In case you were wondering who CNSNews.com's core audience really is, Susan Jones answered it in a June 21 article in which she defended the honor of yachts and the super-rich people who buy them as job creators:
President Joe Biden made another pitch to raise taxes on corporations and wealthy Americans on Monday, telling reporters gathered on a Delaware beach: "If you're going out and buying a yacht, it doesn't help the economy a whole lot."
People who buy yachts, of course, keep yacht-sellers and yacht builders in business. And the yacht owners need to hire crews to run their ships, so job-creation is also part of the yacht-buying experience.
But, if yacht-buying doesn't help the economy, Biden does believe that lowering the price of insulin -- and buying expensive electric cars -- will help.
Talking down electric cars, however, harms a different CNS constituency: Tesla chief Elon Musk, whom it has cheered for his efforts to buy Twitter and touted his opinions on various and sundry sujbects.
But Jones wasn't done. When Biden pointed out that oil companies are sitting on 9.000 leases to drill on public lands and that they've "they’ve cut back on refining," Jones went into oil industry PR mode and copy-and-pasted talking points from the American Petroleum Institute offering "seven realities" that supposedly explain "what is happening in global energy markets and (provided) concrete and practicable solutions for addressing today’s high-price environment" -- none of which address the fact that oil companies are sitting on 9.000 leases to drill on public lands.
Jones uncritically repeated the API's narrative on refining -- which blamed "conversions to renewable fuel production" for decreases in refining capacity but then insisted that "ExxonMobil is expanding the capacity at its Beaumont, TX refinery and Valero at its Port Arthur, TX refinery for a combined total of 300,000 barrels per day" -- while ignoring the fact that U.S. refining capacity dropped more than 900,000 barrels per day just in the past two years, while worldwide refining capacity has dropped by 3.3 million barrels a day since 2020.
Jones did not give Biden or the White House an opportunity to respond to API's talking points. Then again, CNS loves shilling for the oil industry.
UPDATE: Jones ran to the oil industry's defense again in a June 22 article:
President Joe Biden is no fan of oil companies, and his sarcasm was on full display Tuesday, when a reporter asked the president about a letter the Chevron CEO wrote to Biden.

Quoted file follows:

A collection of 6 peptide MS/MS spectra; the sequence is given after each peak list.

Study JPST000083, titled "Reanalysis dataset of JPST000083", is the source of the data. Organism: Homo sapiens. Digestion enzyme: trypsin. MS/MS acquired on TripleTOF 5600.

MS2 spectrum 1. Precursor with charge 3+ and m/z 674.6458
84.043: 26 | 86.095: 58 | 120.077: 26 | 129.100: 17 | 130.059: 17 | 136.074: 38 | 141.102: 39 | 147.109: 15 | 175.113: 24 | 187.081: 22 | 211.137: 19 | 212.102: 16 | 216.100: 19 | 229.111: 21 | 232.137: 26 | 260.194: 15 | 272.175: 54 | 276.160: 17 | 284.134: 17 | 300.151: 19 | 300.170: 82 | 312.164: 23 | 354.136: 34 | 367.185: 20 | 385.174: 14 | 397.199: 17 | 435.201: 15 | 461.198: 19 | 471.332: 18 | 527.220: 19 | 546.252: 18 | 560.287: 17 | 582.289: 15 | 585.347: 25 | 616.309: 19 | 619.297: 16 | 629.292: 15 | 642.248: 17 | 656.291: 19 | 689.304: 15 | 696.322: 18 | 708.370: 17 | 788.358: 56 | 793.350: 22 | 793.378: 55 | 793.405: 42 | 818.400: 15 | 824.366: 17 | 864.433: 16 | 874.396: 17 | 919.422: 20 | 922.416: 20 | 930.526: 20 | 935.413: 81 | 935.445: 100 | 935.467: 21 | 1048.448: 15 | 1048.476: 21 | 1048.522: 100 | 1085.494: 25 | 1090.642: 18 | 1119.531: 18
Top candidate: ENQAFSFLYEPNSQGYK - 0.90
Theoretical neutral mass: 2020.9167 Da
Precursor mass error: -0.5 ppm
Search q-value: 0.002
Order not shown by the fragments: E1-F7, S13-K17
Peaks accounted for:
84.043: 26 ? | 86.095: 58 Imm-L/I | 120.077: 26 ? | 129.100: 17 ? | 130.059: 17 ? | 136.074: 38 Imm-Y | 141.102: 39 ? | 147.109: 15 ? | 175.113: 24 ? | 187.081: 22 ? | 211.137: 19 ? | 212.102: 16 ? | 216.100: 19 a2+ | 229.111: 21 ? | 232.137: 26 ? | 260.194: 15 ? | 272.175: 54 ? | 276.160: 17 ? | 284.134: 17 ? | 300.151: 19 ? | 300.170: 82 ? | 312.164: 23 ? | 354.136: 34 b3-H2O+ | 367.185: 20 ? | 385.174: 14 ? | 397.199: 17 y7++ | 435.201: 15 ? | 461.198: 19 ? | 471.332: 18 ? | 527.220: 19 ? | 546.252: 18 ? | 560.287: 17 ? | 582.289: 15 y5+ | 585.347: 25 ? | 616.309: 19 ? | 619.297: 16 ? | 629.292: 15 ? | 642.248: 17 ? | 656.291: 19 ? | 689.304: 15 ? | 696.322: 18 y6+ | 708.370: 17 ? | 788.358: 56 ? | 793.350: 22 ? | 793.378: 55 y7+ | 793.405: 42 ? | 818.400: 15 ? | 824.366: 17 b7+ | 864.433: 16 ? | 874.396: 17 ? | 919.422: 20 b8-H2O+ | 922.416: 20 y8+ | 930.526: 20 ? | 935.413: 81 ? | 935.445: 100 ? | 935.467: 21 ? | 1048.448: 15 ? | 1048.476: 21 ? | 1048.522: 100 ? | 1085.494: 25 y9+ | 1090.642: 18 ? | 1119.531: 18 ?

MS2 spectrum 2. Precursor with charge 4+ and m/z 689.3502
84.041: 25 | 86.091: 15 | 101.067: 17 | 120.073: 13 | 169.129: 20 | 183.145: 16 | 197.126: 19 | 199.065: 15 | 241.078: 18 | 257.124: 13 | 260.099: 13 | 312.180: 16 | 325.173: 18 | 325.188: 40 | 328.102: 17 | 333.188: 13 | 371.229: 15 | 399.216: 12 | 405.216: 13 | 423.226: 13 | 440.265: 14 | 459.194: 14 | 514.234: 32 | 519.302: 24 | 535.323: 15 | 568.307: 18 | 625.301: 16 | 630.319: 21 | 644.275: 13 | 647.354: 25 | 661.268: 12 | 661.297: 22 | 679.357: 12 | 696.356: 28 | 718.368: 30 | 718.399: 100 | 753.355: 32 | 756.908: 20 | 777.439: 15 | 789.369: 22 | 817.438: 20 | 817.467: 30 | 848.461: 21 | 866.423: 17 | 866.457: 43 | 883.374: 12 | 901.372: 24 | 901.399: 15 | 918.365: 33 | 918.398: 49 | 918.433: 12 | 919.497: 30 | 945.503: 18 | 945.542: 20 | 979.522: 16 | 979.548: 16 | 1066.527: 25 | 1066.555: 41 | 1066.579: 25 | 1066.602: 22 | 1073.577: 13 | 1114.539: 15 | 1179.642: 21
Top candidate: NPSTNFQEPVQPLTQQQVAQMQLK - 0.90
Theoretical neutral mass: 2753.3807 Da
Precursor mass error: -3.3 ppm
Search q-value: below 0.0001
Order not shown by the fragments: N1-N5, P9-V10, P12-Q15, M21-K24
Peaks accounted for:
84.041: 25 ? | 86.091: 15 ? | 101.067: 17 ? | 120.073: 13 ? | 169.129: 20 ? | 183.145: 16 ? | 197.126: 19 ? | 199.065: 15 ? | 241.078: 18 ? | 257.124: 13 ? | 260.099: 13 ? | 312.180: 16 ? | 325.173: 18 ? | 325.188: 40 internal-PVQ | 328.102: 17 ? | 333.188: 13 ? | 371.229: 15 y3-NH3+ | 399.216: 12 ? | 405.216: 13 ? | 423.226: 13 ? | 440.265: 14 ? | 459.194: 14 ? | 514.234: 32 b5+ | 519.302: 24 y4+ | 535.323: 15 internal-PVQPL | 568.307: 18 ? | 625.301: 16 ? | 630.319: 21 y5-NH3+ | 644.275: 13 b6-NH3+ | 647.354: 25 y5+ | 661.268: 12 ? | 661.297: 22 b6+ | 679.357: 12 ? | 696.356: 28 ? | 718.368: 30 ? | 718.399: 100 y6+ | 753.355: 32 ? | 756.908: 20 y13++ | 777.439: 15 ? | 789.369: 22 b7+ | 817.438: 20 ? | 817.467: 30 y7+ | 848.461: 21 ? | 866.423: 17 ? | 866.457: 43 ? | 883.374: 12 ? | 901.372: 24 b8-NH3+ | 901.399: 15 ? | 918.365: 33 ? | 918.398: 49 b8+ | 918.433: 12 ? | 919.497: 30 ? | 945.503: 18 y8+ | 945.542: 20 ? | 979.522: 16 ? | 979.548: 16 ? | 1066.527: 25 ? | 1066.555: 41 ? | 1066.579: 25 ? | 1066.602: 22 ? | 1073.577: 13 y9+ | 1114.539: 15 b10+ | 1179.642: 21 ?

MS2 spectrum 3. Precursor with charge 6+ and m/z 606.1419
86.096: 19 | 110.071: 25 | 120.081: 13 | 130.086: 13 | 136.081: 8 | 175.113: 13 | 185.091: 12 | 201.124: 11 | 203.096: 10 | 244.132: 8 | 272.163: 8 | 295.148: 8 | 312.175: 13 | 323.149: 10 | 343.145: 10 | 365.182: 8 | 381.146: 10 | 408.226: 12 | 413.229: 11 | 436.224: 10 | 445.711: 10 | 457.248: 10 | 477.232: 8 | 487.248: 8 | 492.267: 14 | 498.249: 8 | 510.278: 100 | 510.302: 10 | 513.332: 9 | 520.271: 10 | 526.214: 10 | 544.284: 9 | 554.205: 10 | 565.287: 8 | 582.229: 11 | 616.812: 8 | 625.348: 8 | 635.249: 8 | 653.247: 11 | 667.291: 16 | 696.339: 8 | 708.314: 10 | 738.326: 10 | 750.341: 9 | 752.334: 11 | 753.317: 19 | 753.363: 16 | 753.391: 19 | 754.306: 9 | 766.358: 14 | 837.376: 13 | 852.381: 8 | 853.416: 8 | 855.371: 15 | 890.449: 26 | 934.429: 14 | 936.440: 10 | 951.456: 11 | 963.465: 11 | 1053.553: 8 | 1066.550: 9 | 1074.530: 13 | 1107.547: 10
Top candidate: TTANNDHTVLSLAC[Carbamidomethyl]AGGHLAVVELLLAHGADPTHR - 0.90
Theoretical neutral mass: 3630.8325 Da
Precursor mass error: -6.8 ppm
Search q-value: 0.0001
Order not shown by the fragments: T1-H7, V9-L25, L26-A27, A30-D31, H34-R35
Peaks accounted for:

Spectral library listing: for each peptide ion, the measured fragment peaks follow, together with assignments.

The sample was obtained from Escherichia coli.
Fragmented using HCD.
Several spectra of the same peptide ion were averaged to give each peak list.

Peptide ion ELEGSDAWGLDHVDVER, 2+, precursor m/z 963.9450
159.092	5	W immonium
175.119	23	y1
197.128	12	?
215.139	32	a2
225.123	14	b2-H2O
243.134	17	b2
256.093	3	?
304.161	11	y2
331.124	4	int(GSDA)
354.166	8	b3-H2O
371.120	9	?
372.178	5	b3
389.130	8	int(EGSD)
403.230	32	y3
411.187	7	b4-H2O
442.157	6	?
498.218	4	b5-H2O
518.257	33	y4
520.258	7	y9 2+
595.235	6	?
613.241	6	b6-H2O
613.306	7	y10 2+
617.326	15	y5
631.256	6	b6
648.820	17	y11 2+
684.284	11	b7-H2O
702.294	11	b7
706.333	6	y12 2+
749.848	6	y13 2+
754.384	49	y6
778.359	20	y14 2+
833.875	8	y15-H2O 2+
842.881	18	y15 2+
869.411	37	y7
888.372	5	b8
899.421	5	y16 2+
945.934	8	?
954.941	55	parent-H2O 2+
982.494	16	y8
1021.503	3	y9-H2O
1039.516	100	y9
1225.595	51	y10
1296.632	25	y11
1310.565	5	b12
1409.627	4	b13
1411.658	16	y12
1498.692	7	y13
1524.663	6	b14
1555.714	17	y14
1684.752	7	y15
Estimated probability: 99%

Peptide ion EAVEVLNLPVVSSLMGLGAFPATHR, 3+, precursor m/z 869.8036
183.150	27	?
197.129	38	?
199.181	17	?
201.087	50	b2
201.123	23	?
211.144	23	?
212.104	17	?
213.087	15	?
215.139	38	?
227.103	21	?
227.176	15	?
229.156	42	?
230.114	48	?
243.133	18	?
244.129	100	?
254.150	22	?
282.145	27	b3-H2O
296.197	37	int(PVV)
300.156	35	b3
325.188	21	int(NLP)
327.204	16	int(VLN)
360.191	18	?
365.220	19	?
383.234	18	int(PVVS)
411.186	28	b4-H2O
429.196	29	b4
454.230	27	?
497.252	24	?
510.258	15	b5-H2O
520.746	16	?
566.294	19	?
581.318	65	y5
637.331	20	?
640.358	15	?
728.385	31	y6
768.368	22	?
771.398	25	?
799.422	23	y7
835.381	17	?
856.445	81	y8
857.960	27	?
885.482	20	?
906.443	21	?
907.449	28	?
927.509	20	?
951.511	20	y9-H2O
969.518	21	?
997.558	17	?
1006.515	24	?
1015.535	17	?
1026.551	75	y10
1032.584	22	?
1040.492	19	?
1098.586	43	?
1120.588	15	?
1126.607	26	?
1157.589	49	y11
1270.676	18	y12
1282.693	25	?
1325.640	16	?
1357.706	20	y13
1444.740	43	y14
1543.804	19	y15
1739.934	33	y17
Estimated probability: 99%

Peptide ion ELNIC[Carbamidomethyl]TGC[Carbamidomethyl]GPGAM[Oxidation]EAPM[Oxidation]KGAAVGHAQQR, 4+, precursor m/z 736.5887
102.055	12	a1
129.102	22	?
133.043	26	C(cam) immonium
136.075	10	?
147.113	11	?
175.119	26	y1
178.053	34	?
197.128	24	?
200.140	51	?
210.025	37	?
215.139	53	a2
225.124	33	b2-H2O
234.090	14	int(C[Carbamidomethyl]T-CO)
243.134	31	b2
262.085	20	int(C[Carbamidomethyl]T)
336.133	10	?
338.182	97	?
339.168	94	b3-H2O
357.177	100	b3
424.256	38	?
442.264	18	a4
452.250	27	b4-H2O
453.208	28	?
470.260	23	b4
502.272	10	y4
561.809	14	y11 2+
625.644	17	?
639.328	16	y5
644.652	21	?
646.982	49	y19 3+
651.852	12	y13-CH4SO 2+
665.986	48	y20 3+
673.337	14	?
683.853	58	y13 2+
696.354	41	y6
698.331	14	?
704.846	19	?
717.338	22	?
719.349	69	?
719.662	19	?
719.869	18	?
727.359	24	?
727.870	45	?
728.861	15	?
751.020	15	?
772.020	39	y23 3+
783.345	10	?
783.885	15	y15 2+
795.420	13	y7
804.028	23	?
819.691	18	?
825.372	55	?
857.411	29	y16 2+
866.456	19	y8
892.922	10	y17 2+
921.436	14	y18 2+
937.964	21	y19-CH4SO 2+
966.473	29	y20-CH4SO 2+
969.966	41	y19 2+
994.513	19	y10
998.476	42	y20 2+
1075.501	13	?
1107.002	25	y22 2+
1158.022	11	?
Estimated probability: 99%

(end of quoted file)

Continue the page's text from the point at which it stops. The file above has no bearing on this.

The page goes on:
Michael Wirth, the Chevron's chairman of the Board and CEO, noted that "your Administration has largely sought to criticize, and at times vilify, our industry. These actions are not beneficial to meeting the challenges we face and are not what the American people deserve."
Asked for his reaction, Biden sneered: "He's mildly sensitive. I didn't know they'd get their feelings hurt that quickly.
When Biden again referenced the 9,000 leases on public lands the oil companies are sitting on, Jones again resorted to copy-and-paste PR From API:
Biden's stock response regarding the "9,000 leases" is misleading because it suggests that oil companies can just put a straw in the ground and suck up the oil waiting below.
First, not all leases are productive. And second, establishing a working oil well takes considerable time and bureaucratic effort.
According to the American Petroleum Institute:
"The (Biden) administration discouraged production of natural gas and oil starting with its first moments in power. On Day One, the President signed an executive order to impose a temporary moratorium on oil and gas leasing activity in the Arctic National Wildlife Refuge (ANWR); withdrew offshore areas in Arctic waters and the Bering Sea from oil and gas drilling; and revoked the permit for the Keystone XL pipeline.
"Days later, the administration acted to indefinitely pause all new oil and gas lease sales on federal lands and offshore waters, immediately restricting the industry’s opportunities to explore and invest in new areas.
"Even where the administration hasn’t blocked federal leases, it has been an unwilling partner, openly admitting the sales are not aligned with their policies."
Further, API notes that wells and leases -- those 9,000 leases -- "are not like faucets and spigots. It takes months for new wells to start producing and it can take more than five years for some fields to go from discovery to production, thanks in part to regulatory and legal hurdles along the way.”
Nowhere in that copy-and-paste PR did the API reveal what, exactly, they are doing will all of those 9,000 oil leases besides sitting on them. Hopefully the API is sending a little money Jones' way for being such a loyal stenographer (well, copy-and-paster).